Free Stamp: All things indoors and free in the #CLE for April 2020Powered by Cuyahoga Arts & Culture

Books to Read

“Little Fires Everywhere.” Written by Shaker Heights native Celeste Ng, this novel takes place in her hometown and tells the story of two families who are brought together through their children. It’s Ng’s second novel to take place in the Cleveland suburb, and many of her setting descriptions are on target. It’s also now a series streaming on Hulu, starring Reese Witherspoon and Kerry Washington. There are many reasons to give this book a read. Consider it a binge-read followed by a binge-watch.

“The Broom of the System.” Described as a “Cleveland-based character drama,” David Foster Wallace’s novel follows 24-year-old Lenore as she navigates three different crises: her great-grandmother’s escape from a nursing home, a neurotic boyfriend, and a pet cockatiel that’s suddenly able to speak. This novel doesn’t follow a traditional plot format, but it may be a refreshing challenge during this quarantine period.

“Finding Me: A Decade of Darkness, A Life Reclaimed” and “Hope: A Memoir of Survival in Cleveland.” The first memoir is written by kidnapping survivor Michelle Knight, and it tells the story of her tragic childhood, her fight for custody over her son, and her estrangement from her family. Published in 2014, it was named to the top 20 biographies sold on Amazon that year and served as an outline for the 2015 Lifetime Network film “Cleveland Abduction.” “Hope” was written by Amanda Berry and Gina DeJesus, and it goes more in depth about the horrifying events that took place at the now infamous Cleveland address.

“Seedfolks.” A children’s novel written by Paul Fleischman, the story is told from a diverse group of characters living on Gibb Street in Cleveland, each having a different ethnic background. As the novel progresses, the characters band together to transform an empty lot into a beautiful community garden, and they undergo many personal changes in the process.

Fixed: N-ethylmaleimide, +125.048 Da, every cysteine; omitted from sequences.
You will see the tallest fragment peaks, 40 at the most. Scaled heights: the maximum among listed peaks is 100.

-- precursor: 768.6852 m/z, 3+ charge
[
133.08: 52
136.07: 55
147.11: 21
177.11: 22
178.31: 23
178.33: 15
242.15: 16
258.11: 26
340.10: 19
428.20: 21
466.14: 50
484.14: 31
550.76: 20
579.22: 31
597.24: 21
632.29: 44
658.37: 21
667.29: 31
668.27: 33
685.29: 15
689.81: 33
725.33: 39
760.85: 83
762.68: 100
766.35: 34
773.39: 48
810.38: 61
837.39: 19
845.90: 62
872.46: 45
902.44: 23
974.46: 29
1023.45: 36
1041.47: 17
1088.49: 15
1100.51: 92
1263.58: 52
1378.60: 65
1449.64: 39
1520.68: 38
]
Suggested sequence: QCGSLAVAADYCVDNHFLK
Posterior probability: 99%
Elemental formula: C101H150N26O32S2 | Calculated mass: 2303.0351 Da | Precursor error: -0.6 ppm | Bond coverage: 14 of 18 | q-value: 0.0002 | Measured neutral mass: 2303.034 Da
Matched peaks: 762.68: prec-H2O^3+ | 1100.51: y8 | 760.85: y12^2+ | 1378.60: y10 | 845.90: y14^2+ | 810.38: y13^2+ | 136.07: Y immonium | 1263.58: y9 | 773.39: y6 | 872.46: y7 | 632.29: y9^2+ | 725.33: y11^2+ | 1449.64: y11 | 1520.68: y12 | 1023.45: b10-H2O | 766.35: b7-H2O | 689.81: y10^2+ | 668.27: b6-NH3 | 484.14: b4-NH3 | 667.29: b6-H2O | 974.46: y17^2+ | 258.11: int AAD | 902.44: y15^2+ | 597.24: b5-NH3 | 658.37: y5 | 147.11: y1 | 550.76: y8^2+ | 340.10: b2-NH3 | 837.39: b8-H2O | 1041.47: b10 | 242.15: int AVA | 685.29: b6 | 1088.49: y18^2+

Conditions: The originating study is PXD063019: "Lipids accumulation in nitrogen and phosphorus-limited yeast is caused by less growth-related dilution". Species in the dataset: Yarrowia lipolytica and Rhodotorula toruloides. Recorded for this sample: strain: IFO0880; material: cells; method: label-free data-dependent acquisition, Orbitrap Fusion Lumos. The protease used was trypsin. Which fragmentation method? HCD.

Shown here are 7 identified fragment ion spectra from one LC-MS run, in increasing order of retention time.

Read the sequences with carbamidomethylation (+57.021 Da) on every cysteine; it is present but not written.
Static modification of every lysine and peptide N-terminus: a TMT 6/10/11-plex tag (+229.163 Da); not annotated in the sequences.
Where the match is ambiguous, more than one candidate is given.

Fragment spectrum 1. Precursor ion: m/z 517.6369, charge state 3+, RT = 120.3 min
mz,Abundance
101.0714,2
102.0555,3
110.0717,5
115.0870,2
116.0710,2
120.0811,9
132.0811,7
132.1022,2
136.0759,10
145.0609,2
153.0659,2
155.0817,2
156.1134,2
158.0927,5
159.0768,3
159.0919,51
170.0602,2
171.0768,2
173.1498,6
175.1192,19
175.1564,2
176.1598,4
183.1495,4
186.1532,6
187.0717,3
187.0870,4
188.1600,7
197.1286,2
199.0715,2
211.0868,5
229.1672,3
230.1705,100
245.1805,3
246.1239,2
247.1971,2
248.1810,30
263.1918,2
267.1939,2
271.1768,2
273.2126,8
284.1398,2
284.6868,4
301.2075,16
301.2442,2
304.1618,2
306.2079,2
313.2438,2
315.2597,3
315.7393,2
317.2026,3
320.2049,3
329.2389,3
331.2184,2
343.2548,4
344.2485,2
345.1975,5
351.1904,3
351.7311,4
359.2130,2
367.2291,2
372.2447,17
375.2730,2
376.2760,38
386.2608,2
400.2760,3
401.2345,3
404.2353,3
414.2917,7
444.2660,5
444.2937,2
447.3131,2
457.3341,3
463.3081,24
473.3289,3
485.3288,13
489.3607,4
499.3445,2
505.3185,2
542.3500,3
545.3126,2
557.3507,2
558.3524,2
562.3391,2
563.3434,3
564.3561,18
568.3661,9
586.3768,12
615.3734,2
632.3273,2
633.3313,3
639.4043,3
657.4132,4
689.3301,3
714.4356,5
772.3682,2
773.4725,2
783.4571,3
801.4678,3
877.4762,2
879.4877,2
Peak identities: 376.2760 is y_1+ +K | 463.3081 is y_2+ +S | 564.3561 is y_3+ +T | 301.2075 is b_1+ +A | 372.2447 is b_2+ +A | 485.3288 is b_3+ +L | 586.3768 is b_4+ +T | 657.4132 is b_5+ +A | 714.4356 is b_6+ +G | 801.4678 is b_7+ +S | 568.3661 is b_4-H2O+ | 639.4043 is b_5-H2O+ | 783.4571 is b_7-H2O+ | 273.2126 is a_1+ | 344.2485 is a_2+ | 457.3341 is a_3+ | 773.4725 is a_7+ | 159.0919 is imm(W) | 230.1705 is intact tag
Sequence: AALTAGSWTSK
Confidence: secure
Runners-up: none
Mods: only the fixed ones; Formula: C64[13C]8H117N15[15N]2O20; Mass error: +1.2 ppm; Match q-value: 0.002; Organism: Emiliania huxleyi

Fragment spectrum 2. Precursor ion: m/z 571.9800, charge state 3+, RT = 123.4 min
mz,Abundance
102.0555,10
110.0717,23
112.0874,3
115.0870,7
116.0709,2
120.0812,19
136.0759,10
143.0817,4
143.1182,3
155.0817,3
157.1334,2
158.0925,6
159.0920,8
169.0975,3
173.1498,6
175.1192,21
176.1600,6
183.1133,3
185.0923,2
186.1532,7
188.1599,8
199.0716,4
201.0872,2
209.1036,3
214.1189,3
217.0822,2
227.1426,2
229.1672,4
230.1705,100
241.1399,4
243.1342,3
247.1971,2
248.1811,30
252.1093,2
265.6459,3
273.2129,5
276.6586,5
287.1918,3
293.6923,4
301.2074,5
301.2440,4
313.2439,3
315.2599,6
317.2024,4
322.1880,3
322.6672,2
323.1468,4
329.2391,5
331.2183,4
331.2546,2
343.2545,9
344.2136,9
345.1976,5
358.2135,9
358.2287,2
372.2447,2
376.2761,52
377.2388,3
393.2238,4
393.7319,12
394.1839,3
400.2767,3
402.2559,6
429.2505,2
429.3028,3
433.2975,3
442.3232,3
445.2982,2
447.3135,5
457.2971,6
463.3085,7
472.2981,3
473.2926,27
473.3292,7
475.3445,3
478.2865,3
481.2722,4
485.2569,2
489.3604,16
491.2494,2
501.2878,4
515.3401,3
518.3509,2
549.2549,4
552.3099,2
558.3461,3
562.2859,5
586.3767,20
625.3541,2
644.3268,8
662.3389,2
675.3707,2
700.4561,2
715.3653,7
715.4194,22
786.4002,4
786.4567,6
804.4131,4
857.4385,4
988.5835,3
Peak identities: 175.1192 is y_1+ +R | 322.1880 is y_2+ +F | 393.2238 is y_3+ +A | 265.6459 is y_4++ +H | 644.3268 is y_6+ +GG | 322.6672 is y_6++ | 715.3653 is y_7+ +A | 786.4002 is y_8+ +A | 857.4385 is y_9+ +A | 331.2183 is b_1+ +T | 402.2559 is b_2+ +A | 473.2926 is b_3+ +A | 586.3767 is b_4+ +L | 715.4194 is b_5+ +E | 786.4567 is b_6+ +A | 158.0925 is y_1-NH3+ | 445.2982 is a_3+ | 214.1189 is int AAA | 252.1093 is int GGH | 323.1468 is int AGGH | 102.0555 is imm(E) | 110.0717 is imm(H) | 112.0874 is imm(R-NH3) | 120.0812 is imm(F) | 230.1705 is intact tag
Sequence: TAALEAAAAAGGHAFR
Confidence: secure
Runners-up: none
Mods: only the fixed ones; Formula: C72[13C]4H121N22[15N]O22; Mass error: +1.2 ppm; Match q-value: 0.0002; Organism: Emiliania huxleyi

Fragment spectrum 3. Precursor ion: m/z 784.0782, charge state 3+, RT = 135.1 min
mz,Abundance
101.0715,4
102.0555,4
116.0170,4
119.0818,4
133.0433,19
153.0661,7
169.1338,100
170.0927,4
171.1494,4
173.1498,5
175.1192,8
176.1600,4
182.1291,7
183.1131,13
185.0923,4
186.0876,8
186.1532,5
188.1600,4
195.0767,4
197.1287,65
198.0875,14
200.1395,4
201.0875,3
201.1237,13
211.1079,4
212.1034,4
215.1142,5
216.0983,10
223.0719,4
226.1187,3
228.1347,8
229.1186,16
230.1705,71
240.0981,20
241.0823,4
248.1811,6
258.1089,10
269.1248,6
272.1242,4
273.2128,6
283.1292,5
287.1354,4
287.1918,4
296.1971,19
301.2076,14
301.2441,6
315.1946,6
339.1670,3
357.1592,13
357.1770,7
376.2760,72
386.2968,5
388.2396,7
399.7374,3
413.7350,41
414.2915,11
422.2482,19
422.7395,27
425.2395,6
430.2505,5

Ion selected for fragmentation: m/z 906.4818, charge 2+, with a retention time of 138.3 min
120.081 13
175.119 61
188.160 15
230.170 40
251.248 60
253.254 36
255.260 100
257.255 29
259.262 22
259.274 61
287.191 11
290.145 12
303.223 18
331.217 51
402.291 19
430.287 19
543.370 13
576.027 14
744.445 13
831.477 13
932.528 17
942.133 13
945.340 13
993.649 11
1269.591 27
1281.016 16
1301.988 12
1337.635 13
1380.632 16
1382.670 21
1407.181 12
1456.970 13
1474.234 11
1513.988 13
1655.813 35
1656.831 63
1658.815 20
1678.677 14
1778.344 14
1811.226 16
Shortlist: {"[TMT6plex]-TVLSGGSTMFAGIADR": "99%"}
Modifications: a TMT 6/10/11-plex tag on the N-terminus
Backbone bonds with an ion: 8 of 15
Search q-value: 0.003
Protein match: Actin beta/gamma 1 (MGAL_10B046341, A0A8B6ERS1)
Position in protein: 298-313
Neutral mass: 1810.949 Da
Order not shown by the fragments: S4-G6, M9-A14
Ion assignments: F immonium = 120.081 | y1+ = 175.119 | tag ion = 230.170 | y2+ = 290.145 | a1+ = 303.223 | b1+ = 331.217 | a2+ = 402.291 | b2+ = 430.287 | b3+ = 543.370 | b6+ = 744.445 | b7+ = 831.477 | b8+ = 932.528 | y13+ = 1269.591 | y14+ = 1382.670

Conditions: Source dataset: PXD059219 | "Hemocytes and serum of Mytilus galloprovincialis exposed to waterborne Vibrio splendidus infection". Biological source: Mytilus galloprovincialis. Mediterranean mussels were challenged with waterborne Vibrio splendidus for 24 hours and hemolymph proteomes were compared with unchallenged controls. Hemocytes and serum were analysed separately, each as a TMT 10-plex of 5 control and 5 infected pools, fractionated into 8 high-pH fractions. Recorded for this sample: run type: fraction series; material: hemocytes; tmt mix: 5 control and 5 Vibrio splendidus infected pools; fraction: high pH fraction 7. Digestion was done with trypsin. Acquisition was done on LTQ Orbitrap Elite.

Shows to Binge

“Love is Blind.” Released Feb.13, this show took Netflix by storm and reached the top 10 most streamed shows in a matter of days. Created by Nick and Vanessa Lachey, “Love is Blind” follows five couples who become engaged in 10 days without seeing one another, as their love is based solely on an emotional connection. Will their love survive when tested by the pressures of modern society? You’ll have to see for yourself.

“Cheer.” Another popular Netflix series, this documentary-esque has finally determined that yes, cheerleading is definitely a sport. Following the Navarro College cheer team on their journey to a 2019 cheer championship, it captures the grueling physical and mental challenges its members face inside and outside of the sport. Since its premiere in January, the show has earned several celebrity fans, including actress Reese Witherspoon and NFL player J.J. Watt.

“The Society.” When lockdown calls, we really start to miss it. As adults start to vanish from the wealthy town of West Ham, a group of teens must create their own society to survive. Often described as a modern retelling of the classic novel “Lord of the Flies,” this show puts alliances, freedom and political order to the test. A relevant watch amidst the coronavirus chaos.

“On My Block.” A story of true friendship in the gritty streets of inner-city Los Angeles. Following a group of four teens as they navigate their way through adolescence, the Netflix series highlights how loyalty and companionship can conquer anything, even gang violence. While we can’t freely walk the streets, we can watch other people do it.

“The Innocence Files.” Coming to Netflix on April 15, this documentary will cover three real-life cases of wrongful conviction, prosecutorial misconduct, and eyewitness misidentification. Considering the increasing popularity of true crime series on Netflix (hence “Conversations with a Killer: The Ted Bundy Tapes” and “The Trials of Gabriel Fernandez”), this docu-series should be worth a watch.